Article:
The worst outcome in a DWI accident is when someone involved dies. It’s a tragedy for all parties involved, and can result in a number of different charges. The big one is intoxication manslaughter. There’s no one-size-fits-all charge against drivers whose intoxication led to the death of another individual. We must look at the individual circumstances of each case to determine the best course of action for defense.
Manslaughter in DWI Cases
Any time a person causes the death of another individual, it is known as homicide. Homicide is divided into two categories, manslaughter and murder, with murder being the more serious crime. For a crime to be considered murder, there must be some degree of malice or premeditation. Manslaughter is much broader, and does not require intent.
With intoxication manslaughter, the prosecution must prove that a person knowingly became drunk, high or otherwise impaired and got behind the wheel, causing an accident that results in someone’s death. This opens up one potential avenue for defense. If someone unknowingly takes drugs that cause impairment leading to a fatal car accident, then that person has a good shot of having charges and penalties reduced. However, if it can be shown in any way that the person’s impairment was voluntary, then that person has committed intoxication manslaughter.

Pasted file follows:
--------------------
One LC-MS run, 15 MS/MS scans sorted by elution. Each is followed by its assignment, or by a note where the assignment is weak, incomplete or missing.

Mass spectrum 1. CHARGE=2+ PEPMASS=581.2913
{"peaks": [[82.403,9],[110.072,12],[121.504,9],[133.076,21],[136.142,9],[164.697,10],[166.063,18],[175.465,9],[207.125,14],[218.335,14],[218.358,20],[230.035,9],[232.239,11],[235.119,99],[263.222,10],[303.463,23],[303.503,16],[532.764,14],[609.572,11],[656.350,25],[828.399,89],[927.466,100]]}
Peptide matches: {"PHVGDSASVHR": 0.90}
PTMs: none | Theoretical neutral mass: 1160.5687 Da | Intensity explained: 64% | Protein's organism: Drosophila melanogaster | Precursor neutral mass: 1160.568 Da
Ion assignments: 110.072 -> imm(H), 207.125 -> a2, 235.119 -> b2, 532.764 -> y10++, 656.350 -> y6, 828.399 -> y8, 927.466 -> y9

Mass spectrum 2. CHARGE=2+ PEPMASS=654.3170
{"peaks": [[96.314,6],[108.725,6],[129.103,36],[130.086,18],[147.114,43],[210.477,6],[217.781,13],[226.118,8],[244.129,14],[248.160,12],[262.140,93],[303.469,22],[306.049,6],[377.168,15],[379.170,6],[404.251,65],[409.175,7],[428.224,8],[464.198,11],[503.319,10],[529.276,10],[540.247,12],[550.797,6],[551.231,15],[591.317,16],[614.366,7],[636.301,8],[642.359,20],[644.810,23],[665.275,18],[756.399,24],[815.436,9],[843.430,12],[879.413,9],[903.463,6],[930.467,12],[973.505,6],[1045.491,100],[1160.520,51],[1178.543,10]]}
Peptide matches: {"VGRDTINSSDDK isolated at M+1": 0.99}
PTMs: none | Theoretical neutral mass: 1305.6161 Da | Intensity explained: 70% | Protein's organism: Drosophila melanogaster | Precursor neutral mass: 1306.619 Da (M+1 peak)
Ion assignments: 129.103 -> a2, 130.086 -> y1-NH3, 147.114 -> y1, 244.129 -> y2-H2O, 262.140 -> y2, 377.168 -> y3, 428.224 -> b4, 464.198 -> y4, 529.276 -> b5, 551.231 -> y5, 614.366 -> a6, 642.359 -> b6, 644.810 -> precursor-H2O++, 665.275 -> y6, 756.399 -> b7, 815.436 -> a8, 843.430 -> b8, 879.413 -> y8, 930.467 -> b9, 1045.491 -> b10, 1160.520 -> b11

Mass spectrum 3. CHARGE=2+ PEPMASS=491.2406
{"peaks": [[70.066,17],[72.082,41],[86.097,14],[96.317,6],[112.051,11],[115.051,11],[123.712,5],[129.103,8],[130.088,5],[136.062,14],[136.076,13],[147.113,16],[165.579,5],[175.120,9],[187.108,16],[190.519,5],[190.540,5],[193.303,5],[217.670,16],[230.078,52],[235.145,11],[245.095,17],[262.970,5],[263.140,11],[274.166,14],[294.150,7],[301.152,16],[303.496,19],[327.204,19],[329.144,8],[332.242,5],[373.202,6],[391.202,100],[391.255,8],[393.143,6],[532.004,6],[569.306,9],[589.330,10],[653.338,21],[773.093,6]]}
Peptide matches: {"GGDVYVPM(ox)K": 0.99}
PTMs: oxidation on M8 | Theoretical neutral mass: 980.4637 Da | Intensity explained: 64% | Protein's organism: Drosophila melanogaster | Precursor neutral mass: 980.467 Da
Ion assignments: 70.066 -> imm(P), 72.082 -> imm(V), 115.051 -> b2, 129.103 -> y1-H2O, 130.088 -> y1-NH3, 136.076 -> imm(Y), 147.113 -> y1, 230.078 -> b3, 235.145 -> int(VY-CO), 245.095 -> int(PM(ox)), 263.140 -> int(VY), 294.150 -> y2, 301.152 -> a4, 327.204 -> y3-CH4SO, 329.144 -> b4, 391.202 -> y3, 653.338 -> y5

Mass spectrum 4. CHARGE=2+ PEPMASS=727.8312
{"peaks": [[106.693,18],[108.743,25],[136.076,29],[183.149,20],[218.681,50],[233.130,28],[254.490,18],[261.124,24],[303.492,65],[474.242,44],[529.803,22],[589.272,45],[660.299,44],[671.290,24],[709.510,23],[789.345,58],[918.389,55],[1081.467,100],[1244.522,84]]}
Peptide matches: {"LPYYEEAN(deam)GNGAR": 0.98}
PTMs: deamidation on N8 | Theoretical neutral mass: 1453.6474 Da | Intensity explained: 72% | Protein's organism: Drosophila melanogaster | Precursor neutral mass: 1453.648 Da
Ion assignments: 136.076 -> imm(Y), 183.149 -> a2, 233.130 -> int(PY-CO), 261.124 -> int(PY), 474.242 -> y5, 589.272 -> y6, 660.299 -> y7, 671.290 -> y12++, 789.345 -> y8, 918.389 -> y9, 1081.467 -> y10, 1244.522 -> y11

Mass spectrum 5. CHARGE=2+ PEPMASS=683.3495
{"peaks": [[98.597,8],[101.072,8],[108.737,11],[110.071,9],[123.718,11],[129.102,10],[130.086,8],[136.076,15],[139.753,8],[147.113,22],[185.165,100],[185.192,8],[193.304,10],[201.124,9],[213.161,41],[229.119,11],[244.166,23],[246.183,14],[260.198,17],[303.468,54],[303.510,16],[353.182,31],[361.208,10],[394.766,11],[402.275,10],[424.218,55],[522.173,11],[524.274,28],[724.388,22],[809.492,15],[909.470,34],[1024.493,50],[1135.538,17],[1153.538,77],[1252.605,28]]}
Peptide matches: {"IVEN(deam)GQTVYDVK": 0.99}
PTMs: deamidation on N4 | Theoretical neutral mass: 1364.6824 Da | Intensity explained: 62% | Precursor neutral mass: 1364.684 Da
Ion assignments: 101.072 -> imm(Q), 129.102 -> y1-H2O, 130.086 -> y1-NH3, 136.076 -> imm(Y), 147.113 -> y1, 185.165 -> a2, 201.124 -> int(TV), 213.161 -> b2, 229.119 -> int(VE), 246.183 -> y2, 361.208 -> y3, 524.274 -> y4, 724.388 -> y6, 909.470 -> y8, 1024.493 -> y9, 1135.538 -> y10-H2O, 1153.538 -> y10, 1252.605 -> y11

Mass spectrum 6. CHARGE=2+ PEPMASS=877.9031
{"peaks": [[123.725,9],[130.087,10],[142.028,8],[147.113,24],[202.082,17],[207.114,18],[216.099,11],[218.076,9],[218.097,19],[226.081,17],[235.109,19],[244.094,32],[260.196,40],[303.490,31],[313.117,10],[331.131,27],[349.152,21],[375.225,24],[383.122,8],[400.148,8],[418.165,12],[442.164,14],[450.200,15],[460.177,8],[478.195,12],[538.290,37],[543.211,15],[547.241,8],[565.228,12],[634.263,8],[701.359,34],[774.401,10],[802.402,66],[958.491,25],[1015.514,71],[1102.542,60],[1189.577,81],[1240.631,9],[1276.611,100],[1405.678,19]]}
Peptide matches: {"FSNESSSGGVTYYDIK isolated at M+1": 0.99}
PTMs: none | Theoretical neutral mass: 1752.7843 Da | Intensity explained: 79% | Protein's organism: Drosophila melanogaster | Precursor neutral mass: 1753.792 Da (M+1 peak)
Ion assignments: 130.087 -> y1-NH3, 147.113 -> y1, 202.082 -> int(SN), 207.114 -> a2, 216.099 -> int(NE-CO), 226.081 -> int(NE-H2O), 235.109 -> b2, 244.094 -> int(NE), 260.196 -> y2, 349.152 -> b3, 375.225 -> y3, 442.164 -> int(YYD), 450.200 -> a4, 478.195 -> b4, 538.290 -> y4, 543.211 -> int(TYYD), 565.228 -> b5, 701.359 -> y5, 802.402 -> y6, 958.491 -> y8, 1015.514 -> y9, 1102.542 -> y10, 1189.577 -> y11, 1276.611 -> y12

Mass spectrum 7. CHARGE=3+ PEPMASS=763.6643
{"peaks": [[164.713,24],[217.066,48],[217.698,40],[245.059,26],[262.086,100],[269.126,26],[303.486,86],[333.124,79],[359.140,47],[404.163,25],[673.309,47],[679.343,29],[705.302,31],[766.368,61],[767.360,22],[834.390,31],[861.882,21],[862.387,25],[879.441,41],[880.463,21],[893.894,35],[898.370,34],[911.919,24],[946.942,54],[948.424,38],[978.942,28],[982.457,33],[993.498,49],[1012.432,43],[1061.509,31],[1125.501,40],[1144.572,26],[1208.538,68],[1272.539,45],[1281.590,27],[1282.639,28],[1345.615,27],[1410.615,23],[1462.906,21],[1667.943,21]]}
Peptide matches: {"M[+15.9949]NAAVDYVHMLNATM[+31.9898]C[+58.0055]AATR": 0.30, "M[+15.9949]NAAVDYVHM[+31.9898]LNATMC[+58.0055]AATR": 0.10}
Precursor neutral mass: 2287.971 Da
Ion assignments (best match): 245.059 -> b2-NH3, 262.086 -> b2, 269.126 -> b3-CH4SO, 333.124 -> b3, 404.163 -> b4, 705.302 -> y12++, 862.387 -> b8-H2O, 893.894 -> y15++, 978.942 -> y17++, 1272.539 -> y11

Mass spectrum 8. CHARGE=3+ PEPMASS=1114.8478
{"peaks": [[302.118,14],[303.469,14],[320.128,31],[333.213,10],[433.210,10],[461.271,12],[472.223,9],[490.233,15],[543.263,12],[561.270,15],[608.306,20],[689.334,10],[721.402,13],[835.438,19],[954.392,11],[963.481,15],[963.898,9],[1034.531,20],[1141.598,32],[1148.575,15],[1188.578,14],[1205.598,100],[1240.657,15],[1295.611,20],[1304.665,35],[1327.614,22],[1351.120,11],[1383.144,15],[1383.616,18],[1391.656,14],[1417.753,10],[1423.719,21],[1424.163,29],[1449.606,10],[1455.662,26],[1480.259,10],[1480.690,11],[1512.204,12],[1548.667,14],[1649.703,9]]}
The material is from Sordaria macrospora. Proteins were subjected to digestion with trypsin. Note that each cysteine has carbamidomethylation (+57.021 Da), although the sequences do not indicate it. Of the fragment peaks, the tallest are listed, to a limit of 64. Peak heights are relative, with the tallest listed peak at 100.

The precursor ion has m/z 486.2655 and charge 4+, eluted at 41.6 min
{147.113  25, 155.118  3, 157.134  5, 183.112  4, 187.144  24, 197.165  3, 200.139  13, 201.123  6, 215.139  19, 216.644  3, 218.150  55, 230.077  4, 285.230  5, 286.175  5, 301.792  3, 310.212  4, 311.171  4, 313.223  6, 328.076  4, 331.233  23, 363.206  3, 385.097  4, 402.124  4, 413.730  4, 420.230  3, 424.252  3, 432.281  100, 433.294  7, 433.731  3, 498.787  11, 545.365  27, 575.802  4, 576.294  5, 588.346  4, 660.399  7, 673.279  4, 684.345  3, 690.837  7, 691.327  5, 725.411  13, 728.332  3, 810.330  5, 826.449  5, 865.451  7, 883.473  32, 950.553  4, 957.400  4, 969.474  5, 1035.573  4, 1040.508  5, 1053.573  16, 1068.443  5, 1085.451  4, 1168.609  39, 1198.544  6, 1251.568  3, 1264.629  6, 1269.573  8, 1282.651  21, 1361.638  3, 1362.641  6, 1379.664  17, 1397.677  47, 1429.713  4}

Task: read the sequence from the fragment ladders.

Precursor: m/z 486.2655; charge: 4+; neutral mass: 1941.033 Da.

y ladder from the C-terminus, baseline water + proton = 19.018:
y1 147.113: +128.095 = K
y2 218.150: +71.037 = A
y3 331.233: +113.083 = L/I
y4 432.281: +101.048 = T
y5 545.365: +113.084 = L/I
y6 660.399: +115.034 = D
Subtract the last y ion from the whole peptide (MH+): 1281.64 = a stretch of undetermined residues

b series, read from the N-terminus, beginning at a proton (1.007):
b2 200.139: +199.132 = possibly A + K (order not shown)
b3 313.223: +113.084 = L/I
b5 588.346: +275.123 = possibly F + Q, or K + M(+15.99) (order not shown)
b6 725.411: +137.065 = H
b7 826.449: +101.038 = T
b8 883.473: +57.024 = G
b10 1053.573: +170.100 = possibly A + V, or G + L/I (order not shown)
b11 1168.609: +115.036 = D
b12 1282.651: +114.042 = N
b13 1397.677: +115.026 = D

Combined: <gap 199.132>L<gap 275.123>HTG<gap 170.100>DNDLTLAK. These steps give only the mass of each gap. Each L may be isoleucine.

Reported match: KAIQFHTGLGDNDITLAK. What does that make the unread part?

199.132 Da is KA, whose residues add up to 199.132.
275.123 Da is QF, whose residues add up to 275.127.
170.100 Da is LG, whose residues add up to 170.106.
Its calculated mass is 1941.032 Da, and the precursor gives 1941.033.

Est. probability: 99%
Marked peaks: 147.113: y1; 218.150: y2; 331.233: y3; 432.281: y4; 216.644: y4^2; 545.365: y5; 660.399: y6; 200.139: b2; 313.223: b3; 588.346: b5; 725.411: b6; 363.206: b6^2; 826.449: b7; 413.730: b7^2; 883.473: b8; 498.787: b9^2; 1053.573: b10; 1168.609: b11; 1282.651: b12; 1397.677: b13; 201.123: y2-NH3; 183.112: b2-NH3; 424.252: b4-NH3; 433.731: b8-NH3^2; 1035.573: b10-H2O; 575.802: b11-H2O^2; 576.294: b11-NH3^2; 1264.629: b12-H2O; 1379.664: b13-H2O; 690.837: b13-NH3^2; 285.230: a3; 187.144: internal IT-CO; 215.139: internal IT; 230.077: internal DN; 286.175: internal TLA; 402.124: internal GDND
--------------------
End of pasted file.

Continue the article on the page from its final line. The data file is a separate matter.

Intoxication manslaughter is a second-degree felony in Texas. This can result in a two to 20-year prison sentence and up to $10,000 in fines.